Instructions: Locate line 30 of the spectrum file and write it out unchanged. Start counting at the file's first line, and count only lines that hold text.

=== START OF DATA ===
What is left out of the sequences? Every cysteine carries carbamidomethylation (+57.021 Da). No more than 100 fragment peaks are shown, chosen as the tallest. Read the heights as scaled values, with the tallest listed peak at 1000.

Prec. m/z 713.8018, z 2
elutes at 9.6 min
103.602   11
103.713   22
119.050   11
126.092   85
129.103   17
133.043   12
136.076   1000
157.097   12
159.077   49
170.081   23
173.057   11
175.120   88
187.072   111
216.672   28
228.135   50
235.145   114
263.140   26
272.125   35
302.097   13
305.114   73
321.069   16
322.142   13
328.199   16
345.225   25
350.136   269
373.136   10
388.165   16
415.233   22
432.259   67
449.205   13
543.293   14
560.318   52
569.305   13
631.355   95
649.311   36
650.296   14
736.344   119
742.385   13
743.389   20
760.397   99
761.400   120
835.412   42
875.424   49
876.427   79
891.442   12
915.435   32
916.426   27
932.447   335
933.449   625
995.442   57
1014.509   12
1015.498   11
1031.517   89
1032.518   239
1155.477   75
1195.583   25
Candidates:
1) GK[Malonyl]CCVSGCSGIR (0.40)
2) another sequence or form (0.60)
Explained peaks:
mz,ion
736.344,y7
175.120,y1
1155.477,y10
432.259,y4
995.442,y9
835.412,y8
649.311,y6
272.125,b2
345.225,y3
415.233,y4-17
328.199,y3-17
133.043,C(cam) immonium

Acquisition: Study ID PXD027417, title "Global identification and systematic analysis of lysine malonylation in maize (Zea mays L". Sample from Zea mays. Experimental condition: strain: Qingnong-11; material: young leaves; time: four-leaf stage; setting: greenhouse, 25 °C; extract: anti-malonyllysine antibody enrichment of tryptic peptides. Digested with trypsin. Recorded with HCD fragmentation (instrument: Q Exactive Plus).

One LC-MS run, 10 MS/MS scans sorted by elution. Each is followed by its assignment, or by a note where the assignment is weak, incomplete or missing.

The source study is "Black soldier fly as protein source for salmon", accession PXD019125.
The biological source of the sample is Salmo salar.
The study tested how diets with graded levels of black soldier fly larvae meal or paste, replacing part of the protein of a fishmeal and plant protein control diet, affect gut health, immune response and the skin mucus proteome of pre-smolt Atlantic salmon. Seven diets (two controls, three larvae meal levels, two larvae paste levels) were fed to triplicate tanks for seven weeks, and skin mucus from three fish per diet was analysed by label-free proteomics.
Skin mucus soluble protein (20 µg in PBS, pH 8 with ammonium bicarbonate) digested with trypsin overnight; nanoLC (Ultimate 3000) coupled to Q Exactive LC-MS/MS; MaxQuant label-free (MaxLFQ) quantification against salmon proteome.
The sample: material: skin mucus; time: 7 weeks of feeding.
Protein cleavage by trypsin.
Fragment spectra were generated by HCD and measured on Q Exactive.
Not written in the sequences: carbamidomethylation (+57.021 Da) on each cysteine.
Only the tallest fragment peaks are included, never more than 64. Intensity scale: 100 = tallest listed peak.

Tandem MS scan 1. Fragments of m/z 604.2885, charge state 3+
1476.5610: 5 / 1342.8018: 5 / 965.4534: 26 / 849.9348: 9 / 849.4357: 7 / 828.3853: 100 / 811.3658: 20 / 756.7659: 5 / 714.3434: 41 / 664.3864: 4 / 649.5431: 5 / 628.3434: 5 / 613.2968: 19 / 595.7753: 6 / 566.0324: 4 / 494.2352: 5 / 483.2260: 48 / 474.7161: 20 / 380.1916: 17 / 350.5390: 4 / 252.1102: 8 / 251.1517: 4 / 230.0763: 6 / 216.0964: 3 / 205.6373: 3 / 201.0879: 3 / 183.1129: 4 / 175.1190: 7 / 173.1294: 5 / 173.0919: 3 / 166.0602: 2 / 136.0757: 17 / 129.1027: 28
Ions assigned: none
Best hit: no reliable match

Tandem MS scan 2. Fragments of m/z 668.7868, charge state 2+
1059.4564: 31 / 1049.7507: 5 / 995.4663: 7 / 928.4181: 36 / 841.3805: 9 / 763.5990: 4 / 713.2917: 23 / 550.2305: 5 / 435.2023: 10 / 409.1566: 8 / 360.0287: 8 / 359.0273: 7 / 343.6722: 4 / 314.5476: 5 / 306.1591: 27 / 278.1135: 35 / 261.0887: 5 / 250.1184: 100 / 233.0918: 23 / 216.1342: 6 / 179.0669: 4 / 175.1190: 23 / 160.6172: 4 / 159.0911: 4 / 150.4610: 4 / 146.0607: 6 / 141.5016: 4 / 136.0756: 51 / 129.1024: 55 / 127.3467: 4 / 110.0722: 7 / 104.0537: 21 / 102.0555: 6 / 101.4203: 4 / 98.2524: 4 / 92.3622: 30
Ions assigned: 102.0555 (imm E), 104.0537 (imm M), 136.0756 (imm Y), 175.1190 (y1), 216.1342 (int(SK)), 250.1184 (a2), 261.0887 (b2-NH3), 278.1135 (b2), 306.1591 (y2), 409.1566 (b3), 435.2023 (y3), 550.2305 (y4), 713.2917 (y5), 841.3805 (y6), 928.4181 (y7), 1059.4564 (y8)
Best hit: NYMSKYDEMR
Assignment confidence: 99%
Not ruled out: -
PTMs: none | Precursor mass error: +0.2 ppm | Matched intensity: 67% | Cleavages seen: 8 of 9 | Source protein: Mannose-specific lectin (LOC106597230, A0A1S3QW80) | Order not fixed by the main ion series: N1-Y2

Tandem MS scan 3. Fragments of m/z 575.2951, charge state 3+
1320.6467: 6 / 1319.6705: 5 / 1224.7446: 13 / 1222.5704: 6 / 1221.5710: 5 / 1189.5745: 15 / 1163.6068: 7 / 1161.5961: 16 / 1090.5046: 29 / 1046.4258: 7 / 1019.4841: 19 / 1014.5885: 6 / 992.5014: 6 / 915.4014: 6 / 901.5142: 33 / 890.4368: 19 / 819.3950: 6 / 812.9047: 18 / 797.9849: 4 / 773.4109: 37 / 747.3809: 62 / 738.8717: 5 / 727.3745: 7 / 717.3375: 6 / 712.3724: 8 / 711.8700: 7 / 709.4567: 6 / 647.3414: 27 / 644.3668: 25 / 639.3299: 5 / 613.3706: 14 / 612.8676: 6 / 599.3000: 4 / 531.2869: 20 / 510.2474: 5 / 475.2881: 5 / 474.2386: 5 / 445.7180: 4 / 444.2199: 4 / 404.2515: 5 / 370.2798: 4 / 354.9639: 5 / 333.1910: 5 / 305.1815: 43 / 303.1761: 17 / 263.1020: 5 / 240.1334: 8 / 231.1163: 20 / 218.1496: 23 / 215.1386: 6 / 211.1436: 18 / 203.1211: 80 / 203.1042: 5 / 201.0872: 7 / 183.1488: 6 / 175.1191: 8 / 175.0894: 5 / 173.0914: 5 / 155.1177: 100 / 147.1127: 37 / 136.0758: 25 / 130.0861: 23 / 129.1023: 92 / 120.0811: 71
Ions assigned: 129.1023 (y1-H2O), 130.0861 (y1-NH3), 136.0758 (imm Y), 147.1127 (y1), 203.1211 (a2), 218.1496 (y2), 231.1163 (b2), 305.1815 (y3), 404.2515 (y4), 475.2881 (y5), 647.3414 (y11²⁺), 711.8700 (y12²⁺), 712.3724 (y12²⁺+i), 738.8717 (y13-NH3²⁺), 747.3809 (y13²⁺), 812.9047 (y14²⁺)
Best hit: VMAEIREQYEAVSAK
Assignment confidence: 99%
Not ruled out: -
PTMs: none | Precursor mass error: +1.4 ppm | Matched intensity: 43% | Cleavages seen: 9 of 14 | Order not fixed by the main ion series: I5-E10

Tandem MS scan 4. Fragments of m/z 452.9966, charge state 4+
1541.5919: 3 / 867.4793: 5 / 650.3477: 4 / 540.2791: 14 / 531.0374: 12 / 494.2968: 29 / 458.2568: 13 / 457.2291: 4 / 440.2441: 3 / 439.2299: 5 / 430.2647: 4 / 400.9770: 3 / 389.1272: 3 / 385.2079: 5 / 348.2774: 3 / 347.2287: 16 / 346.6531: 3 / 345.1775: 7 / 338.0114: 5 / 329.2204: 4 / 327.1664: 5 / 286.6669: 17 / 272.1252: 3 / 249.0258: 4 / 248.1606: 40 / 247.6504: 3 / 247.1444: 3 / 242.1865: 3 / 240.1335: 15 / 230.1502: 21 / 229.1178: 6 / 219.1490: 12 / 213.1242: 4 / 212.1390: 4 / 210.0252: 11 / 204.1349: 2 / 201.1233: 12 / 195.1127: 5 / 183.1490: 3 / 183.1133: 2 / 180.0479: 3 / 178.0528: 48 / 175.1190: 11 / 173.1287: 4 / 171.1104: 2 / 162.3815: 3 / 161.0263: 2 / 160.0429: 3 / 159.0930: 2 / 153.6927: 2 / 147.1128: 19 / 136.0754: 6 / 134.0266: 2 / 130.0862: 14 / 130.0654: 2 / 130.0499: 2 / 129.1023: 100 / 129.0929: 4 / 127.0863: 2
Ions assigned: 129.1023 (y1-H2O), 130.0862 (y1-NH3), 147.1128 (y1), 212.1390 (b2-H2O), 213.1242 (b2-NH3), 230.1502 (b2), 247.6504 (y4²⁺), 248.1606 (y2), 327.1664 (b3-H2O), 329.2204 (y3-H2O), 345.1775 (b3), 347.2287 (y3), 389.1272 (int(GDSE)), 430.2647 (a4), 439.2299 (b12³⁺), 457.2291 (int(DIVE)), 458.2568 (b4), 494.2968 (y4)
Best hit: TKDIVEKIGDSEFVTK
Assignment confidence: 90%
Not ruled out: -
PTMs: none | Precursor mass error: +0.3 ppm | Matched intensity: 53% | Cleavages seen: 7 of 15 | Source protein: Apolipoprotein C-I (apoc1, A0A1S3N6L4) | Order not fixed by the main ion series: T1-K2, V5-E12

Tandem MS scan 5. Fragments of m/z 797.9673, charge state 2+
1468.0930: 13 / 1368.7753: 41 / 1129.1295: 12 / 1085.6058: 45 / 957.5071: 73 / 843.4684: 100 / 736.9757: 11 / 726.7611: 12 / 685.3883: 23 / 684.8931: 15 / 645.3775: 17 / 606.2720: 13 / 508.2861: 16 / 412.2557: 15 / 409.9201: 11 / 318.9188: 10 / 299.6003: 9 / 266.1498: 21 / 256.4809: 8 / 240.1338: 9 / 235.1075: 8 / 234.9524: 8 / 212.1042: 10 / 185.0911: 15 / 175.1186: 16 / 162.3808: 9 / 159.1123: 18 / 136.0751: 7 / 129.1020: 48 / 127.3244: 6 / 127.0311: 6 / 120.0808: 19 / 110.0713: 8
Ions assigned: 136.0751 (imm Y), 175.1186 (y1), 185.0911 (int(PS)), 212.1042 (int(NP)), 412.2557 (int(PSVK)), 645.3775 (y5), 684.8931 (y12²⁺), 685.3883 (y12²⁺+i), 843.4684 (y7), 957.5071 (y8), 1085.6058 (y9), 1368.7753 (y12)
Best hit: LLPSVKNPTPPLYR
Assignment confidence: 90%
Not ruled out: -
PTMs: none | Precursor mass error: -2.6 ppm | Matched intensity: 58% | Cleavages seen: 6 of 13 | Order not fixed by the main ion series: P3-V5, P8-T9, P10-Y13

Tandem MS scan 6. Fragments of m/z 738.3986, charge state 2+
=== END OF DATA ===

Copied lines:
388.165   16